Patients in the Swedish Vascular Registry who underwent carotid artery stenting had increased long-term risk for ipsilateral stroke and death compared with those who underwent carotid endarterectomy.
Researchers analyzed data on 409 patients enrolled in the national cohort registry who were treated with primary carotid artery stenting (CAS) or symptomatic or asymptomatic carotid artery stenosis from 2005 to 2012. Also included in the analysis were 748 patients (control group) who underwent carotid endarterectomy (CEA); for each CAS patient, the researchers aimed to include two CEA controls, matched for sex, age (± 2 years), procedure year and indication (categorized as transient ischemic attack, amaurosis fugax, minor stroke or asymptomatic).
Three-quarters of the overall population was male, the mean age was 70 years and 69% of patients were asymptomatic. Although the two groups had comparable risk factor profiles at baseline, the CAS group had a higher prevalence of diabetes and a trend toward more cardiac and pulmonary disease.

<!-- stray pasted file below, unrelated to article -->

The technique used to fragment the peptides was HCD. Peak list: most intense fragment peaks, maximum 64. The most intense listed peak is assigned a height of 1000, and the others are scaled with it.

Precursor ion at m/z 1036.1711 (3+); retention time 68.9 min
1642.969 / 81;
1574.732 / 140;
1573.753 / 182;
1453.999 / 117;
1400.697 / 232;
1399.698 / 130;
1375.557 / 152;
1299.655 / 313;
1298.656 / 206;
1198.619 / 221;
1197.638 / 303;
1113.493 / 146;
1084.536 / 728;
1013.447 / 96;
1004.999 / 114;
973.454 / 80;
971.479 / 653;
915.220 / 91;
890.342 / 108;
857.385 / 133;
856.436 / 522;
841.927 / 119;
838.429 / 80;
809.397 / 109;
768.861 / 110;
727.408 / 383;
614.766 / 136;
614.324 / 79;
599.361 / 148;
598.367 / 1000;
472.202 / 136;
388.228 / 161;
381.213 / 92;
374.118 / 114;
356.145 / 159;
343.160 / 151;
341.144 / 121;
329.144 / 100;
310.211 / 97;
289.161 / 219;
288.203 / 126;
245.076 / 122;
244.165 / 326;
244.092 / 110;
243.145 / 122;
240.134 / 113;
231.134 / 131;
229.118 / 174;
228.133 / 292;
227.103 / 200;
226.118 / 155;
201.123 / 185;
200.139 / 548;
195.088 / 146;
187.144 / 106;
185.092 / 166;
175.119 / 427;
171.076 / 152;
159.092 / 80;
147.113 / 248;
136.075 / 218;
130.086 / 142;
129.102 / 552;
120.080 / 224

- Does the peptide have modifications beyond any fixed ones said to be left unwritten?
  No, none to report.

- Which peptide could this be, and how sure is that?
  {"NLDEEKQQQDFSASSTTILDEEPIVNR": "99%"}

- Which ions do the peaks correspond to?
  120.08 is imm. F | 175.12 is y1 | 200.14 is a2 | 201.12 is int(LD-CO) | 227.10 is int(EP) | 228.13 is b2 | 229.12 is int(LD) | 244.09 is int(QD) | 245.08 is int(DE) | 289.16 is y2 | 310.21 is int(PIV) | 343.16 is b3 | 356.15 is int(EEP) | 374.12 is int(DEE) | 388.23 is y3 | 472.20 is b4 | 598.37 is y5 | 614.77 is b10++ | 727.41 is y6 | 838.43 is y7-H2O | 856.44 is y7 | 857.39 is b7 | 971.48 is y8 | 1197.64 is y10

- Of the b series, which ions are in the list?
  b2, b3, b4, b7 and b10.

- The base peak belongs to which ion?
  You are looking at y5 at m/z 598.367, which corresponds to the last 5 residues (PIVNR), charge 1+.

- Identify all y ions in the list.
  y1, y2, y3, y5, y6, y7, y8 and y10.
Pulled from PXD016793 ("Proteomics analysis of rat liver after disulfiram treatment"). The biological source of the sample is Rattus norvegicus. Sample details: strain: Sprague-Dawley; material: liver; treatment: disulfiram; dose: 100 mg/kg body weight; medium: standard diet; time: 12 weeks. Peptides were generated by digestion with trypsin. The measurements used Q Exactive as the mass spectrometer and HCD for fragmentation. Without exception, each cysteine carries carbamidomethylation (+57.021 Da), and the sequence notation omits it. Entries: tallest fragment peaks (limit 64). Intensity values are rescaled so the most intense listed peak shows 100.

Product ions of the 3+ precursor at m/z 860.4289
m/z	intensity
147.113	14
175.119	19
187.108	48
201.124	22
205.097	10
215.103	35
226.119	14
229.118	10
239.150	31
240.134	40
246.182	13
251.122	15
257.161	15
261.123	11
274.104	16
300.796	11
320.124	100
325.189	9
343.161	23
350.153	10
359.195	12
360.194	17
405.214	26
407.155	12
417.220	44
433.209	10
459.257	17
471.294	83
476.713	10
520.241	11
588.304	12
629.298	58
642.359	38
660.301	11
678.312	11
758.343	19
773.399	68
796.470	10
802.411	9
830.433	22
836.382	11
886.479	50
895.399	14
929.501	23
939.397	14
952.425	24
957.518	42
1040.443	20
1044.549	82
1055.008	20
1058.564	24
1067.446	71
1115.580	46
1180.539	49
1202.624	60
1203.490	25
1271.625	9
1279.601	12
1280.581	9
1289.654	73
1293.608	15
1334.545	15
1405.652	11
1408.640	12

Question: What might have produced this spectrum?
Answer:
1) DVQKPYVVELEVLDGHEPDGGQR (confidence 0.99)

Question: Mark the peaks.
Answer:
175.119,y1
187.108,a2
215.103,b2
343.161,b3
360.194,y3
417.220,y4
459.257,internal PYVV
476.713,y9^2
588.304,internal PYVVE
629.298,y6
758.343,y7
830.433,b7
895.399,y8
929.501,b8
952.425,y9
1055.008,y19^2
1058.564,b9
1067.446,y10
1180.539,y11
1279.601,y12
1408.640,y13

The primary endpoint was ipsilateral stroke and death from 31 days after index date until Dec. 31, 2012 (end of follow-up); the index date was defined as the date of the carotid procedure. The median follow-up time for the primary endpoint was 4.1 years (interquartile range, 2.4-5.8), the equivalent of 3,994 person-years.
After the perioperative phase, 95 patients in the CAS group had a new ipsilateral stroke or died vs. 120 in the CEA group; this corresponded to a 5-year cumulative incidence of 30.8% (95% CI, 25.3-37.1) in the CAS group vs. 20.7% (95% CI, 17.2-24.7) in CEA patients, according to the data published in Stroke.
Ischemic stroke accounted for the majority of strokes; the CEA group demonstrated a higher rate of hemorrhagic strokes vs. the CAS group (CEA group, 10%; 95% CI, 3-21 vs. CAS group, 4%; 95% CI, 1-14).
Crude analysis revealed that the CAS group had an overall higher risk (HR = 1.71; 95% CI, 1.26-2.31) for ipsilateral stroke or death after 30 days vs. the CEA group. An adjusted risk analysis revealed similar findings (HR = 1.59; 95% CI, 1.15-2.18).
Thirty data after CAS or CEA, a new ipsilateral stroke occurred in 9.4% of the group vs. 2.9% of the CEA group (adjusted HR = 3.4; 95% CI, 1.53-7.53). The CAS group also had a higher prevalence of the combined endpoint of any stroke or death after 30 days vs. the CEA group (34.2% CAS vs. 23.6% CEA; 95% CI, 1.1-2)
“This nationwide cohort study shows that CAS confers an increased long-term risk of stroke and death when compared to CEA,” the researchers wrote. “This increased risk is mainly explained by an increased rate of ipsilateral stroke after the periprocedural period, indicating that CAS is not as durable as CEA for treatment of carotid artery stenosis.” – by Jennifer Byrne
The researchers report no relevant financial disclosures.